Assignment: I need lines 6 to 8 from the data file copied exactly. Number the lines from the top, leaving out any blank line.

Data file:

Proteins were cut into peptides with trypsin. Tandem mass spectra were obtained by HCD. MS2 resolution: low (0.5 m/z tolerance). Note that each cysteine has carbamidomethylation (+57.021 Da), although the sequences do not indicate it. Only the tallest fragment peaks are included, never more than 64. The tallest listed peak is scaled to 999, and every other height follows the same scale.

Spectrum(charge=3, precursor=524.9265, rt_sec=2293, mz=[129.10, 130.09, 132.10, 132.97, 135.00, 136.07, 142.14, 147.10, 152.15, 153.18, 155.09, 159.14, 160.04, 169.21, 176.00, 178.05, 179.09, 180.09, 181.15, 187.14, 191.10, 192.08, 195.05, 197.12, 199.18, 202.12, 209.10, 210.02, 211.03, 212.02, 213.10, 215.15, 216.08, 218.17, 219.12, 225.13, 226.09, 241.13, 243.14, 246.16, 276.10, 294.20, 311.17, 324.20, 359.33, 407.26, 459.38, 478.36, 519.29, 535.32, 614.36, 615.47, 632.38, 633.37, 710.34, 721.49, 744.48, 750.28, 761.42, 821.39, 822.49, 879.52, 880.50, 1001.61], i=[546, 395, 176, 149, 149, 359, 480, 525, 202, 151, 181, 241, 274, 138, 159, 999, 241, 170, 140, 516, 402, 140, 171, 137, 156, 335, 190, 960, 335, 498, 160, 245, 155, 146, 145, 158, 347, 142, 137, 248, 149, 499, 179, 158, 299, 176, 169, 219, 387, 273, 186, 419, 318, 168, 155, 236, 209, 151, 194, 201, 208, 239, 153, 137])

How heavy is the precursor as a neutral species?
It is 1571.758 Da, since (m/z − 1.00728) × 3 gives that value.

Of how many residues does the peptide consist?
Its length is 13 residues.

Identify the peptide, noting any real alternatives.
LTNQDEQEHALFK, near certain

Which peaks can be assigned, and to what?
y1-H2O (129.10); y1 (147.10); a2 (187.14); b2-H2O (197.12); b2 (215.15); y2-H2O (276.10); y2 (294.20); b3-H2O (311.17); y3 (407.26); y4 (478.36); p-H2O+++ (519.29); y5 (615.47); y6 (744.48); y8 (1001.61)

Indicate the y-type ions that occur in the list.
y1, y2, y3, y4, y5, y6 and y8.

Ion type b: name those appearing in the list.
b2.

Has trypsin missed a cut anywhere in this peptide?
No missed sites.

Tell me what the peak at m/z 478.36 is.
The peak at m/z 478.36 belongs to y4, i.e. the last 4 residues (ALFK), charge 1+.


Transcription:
Its length is 13 residues.

Identify the peptide, noting any real alternatives.
LTNQDEQEHALFK, near certain